After plugging vintage lamps, typewriters, TVs, alarm clocks, and various other aesthetically displeasing electronic devices into the outlets in the main room of the indoor pool, Jay gets inside the water and waits for the specter while her similarly petrified friends wait for her signal to plunge the objects into Chlorine-laced aqua. Although Jay never says it explicitly, the entity eventually appears in the form of her father. In fact, Jay is so horrified by this fact that she refuses to tell her sister Kelly that evil spirit has taken the form of their mutual progenitor. After lurking in the entrance hallway of the pool for a couple moments, the entity eventually emerges and begins picking up and throwing the electronic devices at Jay, thus scaring her and her friends that she might be electrocuted.  Notably, the uncanny supernatural creature, which is sporting a white wife-beater like some stereotypically abusive guido father, acts in a somewhat atypical fashion in its seemingly consciously emotionally manipulative expressions of violence, as if the entity knows that Jay's father is a violent alcoholic deadbeat and is trying its best to terrorize her by pantomiming her padre's abusive behavior.  While Jay attempts to point out where the entity is, Paul tries in vain to shoot the completely invisible target and accidentally hits Yara in the process in what ultimately proves to be ample evidence that the young friends did not put too much thought or preparation into their half-baked plan. When Kelly manages to expose exactly where the specter is standing by tossing a blanket over its head, Paul is finally able to see where it is and then proceeds to put a bullet in its brain, thus causing it to collapse and fall into the pool. Seemingly immune to bullets, it is not long before the entity grabs Jay’s leg and begins drowning her while lurking at the bottom of the pool. Luckily, Paul’s shooting prowess gets somewhat better and he somehow manages to put a bullet in the brain of the invisible entity while it is underwater, thus enabling Jay to escape from specter's grip. After she finally emerges from the pool, Jay is startled to find a strange blister-like wound around her leg/ankle area where the entity had grabbed her. When Paul asks her to look in the water to see if they entity is dead, Jay slowly crawls to the edge of the pool and, to her great horror, discovers that the water is being consumed by a growing cloud of murky blood.  Of course, considering the striking ambiguity of this uniquely unsettling scenario, the viewer is left guessing as to whether or not the creature perished in the pool.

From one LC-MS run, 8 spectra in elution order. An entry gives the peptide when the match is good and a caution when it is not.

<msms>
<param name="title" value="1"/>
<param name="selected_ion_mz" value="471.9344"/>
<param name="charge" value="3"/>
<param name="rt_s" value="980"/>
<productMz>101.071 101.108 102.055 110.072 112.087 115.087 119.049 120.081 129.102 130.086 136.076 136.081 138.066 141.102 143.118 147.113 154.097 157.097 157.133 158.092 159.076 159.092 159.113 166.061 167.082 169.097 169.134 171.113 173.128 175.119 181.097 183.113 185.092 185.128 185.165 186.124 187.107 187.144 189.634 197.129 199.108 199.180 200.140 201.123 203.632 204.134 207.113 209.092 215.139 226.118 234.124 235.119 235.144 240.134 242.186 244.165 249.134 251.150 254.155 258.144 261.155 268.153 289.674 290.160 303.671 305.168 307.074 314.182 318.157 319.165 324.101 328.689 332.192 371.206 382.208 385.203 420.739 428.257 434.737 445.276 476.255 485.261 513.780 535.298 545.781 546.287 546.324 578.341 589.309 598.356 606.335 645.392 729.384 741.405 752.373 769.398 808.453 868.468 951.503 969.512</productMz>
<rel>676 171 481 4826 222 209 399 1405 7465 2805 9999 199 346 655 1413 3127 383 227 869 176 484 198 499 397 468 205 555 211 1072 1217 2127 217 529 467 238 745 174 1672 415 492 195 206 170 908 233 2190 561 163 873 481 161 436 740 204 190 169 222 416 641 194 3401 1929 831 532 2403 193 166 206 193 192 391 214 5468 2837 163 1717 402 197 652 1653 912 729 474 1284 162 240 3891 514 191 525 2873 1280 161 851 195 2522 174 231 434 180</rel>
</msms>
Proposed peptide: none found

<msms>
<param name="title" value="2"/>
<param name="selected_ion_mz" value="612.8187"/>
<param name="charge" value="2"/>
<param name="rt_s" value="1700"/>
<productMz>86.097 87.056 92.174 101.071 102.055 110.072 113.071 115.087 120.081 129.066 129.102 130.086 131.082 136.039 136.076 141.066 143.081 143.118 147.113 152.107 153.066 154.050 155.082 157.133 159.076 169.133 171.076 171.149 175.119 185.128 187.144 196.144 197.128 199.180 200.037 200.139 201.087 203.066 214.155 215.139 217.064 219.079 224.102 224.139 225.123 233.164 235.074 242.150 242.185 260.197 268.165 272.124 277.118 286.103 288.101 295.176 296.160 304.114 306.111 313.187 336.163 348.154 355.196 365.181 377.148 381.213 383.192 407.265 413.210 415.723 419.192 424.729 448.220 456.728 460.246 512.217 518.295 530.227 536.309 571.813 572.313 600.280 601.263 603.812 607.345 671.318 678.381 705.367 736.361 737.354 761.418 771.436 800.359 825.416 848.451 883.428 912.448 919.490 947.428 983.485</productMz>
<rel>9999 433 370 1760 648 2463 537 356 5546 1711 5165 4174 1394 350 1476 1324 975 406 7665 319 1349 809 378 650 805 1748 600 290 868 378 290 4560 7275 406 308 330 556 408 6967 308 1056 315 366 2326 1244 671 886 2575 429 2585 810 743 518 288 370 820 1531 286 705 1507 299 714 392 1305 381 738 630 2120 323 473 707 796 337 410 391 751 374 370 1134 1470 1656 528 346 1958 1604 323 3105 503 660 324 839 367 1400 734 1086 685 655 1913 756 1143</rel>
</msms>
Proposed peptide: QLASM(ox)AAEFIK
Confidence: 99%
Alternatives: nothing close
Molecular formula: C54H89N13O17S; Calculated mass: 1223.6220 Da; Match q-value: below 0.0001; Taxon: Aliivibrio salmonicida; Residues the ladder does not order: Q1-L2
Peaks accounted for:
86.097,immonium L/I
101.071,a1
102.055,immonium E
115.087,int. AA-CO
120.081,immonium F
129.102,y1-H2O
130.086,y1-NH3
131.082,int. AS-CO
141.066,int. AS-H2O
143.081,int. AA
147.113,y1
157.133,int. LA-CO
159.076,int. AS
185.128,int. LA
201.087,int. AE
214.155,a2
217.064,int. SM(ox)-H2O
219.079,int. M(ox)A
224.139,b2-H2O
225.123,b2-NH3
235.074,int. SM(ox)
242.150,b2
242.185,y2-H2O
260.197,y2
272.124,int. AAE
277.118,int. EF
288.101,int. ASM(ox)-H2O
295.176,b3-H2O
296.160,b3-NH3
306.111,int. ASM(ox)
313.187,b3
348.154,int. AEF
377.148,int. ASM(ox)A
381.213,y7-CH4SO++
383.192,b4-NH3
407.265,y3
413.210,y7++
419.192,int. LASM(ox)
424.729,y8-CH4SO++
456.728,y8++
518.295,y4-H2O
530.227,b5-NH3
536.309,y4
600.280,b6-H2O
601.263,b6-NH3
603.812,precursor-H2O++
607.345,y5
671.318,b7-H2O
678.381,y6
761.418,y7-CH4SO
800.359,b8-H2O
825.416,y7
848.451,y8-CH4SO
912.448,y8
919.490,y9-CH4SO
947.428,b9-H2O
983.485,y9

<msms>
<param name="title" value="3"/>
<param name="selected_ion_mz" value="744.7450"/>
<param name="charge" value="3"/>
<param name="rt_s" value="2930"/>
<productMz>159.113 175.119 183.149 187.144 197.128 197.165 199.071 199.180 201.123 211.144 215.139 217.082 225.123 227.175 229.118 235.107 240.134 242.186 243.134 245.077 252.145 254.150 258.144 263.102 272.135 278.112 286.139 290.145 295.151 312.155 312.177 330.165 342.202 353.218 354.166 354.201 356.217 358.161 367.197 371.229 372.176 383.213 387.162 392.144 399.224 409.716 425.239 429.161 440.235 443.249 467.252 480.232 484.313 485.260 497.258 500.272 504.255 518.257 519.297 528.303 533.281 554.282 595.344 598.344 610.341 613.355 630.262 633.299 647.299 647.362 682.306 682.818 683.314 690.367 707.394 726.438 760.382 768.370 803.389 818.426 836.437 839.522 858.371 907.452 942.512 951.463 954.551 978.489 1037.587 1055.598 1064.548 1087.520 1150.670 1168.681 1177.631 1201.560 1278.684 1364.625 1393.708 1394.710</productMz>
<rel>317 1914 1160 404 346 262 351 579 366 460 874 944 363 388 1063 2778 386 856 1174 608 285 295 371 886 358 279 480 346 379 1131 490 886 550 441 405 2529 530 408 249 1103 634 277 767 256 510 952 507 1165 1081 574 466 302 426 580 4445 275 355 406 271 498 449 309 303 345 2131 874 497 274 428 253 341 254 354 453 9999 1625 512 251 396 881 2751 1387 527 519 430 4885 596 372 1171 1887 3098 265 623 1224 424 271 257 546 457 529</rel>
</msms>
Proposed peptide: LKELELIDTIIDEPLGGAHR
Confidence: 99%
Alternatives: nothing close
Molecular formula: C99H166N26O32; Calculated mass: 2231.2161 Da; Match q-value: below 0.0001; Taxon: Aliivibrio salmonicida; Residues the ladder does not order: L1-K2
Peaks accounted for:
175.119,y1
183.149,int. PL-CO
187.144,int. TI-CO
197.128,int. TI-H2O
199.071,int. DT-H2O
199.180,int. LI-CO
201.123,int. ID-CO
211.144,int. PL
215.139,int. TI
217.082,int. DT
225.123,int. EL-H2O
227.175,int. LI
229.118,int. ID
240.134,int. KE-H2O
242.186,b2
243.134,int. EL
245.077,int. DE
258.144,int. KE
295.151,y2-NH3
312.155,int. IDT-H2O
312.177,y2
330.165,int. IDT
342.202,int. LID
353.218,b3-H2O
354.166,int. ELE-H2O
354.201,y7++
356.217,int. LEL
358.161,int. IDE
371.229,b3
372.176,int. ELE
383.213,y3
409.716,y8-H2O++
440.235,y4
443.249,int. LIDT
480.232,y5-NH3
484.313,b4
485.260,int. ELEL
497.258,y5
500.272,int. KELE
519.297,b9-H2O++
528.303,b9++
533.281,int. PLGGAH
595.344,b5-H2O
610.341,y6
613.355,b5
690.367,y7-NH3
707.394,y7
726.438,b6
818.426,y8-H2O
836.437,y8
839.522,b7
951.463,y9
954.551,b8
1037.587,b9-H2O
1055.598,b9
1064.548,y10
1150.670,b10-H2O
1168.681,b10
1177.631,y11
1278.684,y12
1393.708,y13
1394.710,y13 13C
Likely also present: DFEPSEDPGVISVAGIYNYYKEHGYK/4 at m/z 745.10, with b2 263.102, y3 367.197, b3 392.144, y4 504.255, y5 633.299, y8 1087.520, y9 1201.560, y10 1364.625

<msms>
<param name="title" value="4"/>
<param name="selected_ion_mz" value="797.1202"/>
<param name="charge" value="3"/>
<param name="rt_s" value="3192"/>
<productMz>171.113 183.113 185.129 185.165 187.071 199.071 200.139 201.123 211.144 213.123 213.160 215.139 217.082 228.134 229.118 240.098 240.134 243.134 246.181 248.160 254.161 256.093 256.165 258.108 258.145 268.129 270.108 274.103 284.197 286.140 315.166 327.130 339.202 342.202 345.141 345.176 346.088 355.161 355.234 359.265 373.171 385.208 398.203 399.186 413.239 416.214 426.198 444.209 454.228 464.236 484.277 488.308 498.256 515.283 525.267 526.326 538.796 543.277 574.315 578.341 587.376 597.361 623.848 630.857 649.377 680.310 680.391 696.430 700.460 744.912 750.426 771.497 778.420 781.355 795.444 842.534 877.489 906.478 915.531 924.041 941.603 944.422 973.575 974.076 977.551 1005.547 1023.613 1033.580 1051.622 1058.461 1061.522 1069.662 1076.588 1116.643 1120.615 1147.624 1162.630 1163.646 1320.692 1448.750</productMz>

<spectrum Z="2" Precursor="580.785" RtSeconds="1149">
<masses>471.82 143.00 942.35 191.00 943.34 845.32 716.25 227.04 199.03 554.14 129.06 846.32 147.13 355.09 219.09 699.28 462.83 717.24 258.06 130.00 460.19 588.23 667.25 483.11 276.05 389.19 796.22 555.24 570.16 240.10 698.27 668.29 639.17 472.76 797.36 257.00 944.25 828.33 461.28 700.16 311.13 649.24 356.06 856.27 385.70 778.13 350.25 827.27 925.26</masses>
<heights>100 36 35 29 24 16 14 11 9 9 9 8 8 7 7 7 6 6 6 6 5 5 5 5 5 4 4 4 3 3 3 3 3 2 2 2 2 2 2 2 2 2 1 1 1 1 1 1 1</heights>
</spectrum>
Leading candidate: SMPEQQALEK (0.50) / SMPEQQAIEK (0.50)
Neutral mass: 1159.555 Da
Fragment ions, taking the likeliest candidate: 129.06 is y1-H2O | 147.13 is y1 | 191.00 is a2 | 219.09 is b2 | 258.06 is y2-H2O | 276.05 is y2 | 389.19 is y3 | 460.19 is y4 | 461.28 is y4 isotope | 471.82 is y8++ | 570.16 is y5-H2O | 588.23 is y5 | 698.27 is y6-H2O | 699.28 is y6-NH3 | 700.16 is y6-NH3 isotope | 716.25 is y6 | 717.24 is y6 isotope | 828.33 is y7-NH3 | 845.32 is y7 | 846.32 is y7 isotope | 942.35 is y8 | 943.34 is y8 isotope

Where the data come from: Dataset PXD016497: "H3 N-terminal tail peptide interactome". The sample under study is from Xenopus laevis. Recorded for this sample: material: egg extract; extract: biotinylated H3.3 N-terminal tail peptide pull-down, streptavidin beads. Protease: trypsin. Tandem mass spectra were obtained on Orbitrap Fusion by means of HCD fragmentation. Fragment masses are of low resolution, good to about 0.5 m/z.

As a sort of award for his borderline heroic efforts (indeed, the viewer senses that she feels obligated to let him have a little taste of her accursed spasm chasm), Jay fucks Paul when they get home that night in what ultimately proves rather lackluster sex between two individuals that have seemingly nil sexual compatibility.  Indeed, after their particularly prosaic carnal session, Paul meekly asks Jay, “Do you feel any different?” and she nods no. Seemingly greatly disappointed after finally achieving the seemingly inconceivable by fucking the girl of his dreams, Paul also admits he does not feel any different. The next day, Paul drives by two fat and radically repulsive ghetto skank prostitutes that give off the impression that they are mutant survivors of a nuclear apocalypse. While one of the streetwalkers smirks at Paul when he looks at her, it is never revealed as to whether or not he decided to use her and/or the other girl's sensual services. Of course, patronizing a prostitute would be a great way to get rid of the curse as it could possibly be spread among countless victims in a very short time. Notably, in the penultimate scene of the film, Paul and Jay visit Yara in the hospital where she reads aloud the following line from Dostoyevsky's The Idiot: “But here I should imagine the most terrible part of the whole punishment is, not the bodily pain at all—but the certain knowledge that in an hour—then in ten minutes, then in half a minute, then now—this very instant—your soul must quit your body and that you will no longer be a man—and that this is certain, certain! That’s the point—the certainty of it.